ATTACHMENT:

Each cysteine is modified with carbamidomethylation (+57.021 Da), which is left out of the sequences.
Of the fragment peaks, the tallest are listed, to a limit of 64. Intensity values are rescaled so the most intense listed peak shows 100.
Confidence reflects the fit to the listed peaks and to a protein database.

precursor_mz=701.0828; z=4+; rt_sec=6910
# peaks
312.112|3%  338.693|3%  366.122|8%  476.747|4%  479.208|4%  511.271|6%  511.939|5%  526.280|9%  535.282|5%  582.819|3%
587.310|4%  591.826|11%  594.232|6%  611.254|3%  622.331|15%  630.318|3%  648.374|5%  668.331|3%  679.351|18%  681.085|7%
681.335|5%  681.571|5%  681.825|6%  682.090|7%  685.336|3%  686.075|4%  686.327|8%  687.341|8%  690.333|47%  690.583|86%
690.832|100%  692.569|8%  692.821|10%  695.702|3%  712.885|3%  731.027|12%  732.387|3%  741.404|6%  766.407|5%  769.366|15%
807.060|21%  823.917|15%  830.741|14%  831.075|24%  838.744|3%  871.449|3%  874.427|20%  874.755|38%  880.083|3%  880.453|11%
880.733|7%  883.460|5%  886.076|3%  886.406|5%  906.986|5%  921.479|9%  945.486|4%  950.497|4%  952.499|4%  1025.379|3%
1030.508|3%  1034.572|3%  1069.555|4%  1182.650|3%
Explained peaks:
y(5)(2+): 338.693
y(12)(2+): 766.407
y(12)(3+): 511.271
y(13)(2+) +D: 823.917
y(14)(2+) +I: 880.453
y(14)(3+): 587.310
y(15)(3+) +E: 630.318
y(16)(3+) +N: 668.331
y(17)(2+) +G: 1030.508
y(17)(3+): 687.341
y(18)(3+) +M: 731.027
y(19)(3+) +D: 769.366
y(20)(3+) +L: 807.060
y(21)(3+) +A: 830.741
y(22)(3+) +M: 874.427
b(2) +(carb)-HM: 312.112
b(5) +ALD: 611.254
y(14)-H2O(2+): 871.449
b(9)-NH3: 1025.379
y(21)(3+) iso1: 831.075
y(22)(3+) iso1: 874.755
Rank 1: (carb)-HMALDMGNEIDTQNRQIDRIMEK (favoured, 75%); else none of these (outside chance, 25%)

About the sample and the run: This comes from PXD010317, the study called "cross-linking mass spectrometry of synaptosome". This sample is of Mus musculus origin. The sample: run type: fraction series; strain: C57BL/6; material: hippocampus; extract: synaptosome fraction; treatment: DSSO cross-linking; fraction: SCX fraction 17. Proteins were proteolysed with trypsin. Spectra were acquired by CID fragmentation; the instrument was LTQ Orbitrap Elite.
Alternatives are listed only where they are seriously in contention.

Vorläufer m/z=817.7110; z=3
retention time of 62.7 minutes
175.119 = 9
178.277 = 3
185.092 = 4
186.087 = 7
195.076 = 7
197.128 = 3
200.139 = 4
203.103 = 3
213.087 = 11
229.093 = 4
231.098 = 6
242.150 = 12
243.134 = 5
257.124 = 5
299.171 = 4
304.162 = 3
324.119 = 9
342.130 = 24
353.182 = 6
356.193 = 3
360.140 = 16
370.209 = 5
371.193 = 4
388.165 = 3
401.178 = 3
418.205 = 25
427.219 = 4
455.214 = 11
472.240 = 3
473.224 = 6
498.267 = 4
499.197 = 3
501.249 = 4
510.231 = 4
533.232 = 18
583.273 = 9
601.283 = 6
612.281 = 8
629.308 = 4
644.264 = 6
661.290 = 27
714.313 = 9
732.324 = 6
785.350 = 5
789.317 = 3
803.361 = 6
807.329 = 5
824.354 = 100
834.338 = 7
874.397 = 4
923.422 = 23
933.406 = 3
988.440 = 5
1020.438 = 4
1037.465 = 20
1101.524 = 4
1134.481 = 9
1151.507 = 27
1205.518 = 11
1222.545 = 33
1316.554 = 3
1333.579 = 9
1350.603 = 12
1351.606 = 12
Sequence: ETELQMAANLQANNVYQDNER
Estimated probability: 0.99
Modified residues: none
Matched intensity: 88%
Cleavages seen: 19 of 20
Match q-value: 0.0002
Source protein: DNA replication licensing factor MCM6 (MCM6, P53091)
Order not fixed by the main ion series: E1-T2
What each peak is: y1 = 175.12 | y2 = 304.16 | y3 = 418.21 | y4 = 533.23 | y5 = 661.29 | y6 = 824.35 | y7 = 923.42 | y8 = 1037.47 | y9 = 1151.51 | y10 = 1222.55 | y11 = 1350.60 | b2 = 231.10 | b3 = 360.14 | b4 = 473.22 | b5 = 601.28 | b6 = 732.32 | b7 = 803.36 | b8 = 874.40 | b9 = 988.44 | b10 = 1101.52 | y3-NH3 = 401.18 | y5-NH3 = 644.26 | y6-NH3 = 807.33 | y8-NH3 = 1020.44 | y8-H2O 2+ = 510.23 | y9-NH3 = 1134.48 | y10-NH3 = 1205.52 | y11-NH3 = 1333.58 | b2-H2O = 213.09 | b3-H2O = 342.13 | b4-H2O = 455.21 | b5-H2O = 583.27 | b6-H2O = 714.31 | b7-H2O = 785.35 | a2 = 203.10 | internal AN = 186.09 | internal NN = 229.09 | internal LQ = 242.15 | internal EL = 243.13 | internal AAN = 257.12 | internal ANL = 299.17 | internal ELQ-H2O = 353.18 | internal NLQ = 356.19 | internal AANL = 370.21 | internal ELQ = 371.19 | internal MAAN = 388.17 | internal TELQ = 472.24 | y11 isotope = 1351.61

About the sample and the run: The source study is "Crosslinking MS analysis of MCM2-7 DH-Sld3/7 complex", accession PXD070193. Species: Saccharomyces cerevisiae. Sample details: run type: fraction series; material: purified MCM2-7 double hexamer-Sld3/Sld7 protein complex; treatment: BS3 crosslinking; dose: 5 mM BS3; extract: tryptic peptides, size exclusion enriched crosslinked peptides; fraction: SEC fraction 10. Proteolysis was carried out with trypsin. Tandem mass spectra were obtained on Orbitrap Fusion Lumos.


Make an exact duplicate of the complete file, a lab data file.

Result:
Each cysteine is modified with carbamidomethylation (+57.021 Da), which is left out of the sequences.
Of the fragment peaks, the tallest are listed, to a limit of 64. Intensity values are rescaled so the most intense listed peak shows 100.
Confidence reflects the fit to the listed peaks and to a protein database.

precursor_mz=701.0828; z=4+; rt_sec=6910
# peaks
312.112|3%  338.693|3%  366.122|8%  476.747|4%  479.208|4%  511.271|6%  511.939|5%  526.280|9%  535.282|5%  582.819|3%
587.310|4%  591.826|11%  594.232|6%  611.254|3%  622.331|15%  630.318|3%  648.374|5%  668.331|3%  679.351|18%  681.085|7%
681.335|5%  681.571|5%  681.825|6%  682.090|7%  685.336|3%  686.075|4%  686.327|8%  687.341|8%  690.333|47%  690.583|86%
690.832|100%  692.569|8%  692.821|10%  695.702|3%  712.885|3%  731.027|12%  732.387|3%  741.404|6%  766.407|5%  769.366|15%
807.060|21%  823.917|15%  830.741|14%  831.075|24%  838.744|3%  871.449|3%  874.427|20%  874.755|38%  880.083|3%  880.453|11%
880.733|7%  883.460|5%  886.076|3%  886.406|5%  906.986|5%  921.479|9%  945.486|4%  950.497|4%  952.499|4%  1025.379|3%
1030.508|3%  1034.572|3%  1069.555|4%  1182.650|3%
Explained peaks:
y(5)(2+): 338.693
y(12)(2+): 766.407
y(12)(3+): 511.271
y(13)(2+) +D: 823.917
y(14)(2+) +I: 880.453
y(14)(3+): 587.310
y(15)(3+) +E: 630.318
y(16)(3+) +N: 668.331
y(17)(2+) +G: 1030.508
y(17)(3+): 687.341
y(18)(3+) +M: 731.027
y(19)(3+) +D: 769.366
y(20)(3+) +L: 807.060
y(21)(3+) +A: 830.741
y(22)(3+) +M: 874.427
b(2) +(carb)-HM: 312.112
b(5) +ALD: 611.254
y(14)-H2O(2+): 871.449
b(9)-NH3: 1025.379
y(21)(3+) iso1: 831.075
y(22)(3+) iso1: 874.755
Rank 1: (carb)-HMALDMGNEIDTQNRQIDRIMEK (favoured, 75%); else none of these (outside chance, 25%)

About the sample and the run: This comes from PXD010317, the study called "cross-linking mass spectrometry of synaptosome". This sample is of Mus musculus origin. The sample: run type: fraction series; strain: C57BL/6; material: hippocampus; extract: synaptosome fraction; treatment: DSSO cross-linking; fraction: SCX fraction 17. Proteins were proteolysed with trypsin. Spectra were acquired by CID fragmentation; the instrument was LTQ Orbitrap Elite.
Alternatives are listed only where they are seriously in contention.

Vorläufer m/z=817.7110; z=3
retention time of 62.7 minutes
175.119 = 9
178.277 = 3
185.092 = 4
186.087 = 7
195.076 = 7
197.128 = 3
200.139 = 4
203.103 = 3
213.087 = 11
229.093 = 4
231.098 = 6
242.150 = 12
243.134 = 5
257.124 = 5
299.171 = 4
304.162 = 3
324.119 = 9
342.130 = 24
353.182 = 6
356.193 = 3
360.140 = 16
370.209 = 5
371.193 = 4
388.165 = 3
401.178 = 3
418.205 = 25
427.219 = 4
455.214 = 11
472.240 = 3
473.224 = 6
498.267 = 4
499.197 = 3
501.249 = 4
510.231 = 4
533.232 = 18
583.273 = 9
601.283 = 6
612.281 = 8
629.308 = 4
644.264 = 6
661.290 = 27
714.313 = 9
732.324 = 6
785.350 = 5
789.317 = 3
803.361 = 6
807.329 = 5
824.354 = 100
834.338 = 7
874.397 = 4
923.422 = 23
933.406 = 3
988.440 = 5
1020.438 = 4
1037.465 = 20
1101.524 = 4
1134.481 = 9
1151.507 = 27
1205.518 = 11
1222.545 = 33
1316.554 = 3
1333.579 = 9
1350.603 = 12
1351.606 = 12
Sequence: ETELQMAANLQANNVYQDNER
Estimated probability: 0.99
Modified residues: none
Matched intensity: 88%
Cleavages seen: 19 of 20
Match q-value: 0.0002
Source protein: DNA replication licensing factor MCM6 (MCM6, P53091)
Order not fixed by the main ion series: E1-T2
What each peak is: y1 = 175.12 | y2 = 304.16 | y3 = 418.21 | y4 = 533.23 | y5 = 661.29 | y6 = 824.35 | y7 = 923.42 | y8 = 1037.47 | y9 = 1151.51 | y10 = 1222.55 | y11 = 1350.60 | b2 = 231.10 | b3 = 360.14 | b4 = 473.22 | b5 = 601.28 | b6 = 732.32 | b7 = 803.36 | b8 = 874.40 | b9 = 988.44 | b10 = 1101.52 | y3-NH3 = 401.18 | y5-NH3 = 644.26 | y6-NH3 = 807.33 | y8-NH3 = 1020.44 | y8-H2O 2+ = 510.23 | y9-NH3 = 1134.48 | y10-NH3 = 1205.52 | y11-NH3 = 1333.58 | b2-H2O = 213.09 | b3-H2O = 342.13 | b4-H2O = 455.21 | b5-H2O = 583.27 | b6-H2O = 714.31 | b7-H2O = 785.35 | a2 = 203.10 | internal AN = 186.09 | internal NN = 229.09 | internal LQ = 242.15 | internal EL = 243.13 | internal AAN = 257.12 | internal ANL = 299.17 | internal ELQ-H2O = 353.18 | internal NLQ = 356.19 | internal AANL = 370.21 | internal ELQ = 371.19 | internal MAAN = 388.17 | internal TELQ = 472.24 | y11 isotope = 1351.61

About the sample and the run: The source study is "Crosslinking MS analysis of MCM2-7 DH-Sld3/7 complex", accession PXD070193. Species: Saccharomyces cerevisiae. Sample details: run type: fraction series; material: purified MCM2-7 double hexamer-Sld3/Sld7 protein complex; treatment: BS3 crosslinking; dose: 5 mM BS3; extract: tryptic peptides, size exclusion enriched crosslinked peptides; fraction: SEC fraction 10. Proteolysis was carried out with trypsin. Tandem mass spectra were obtained on Orbitrap Fusion Lumos.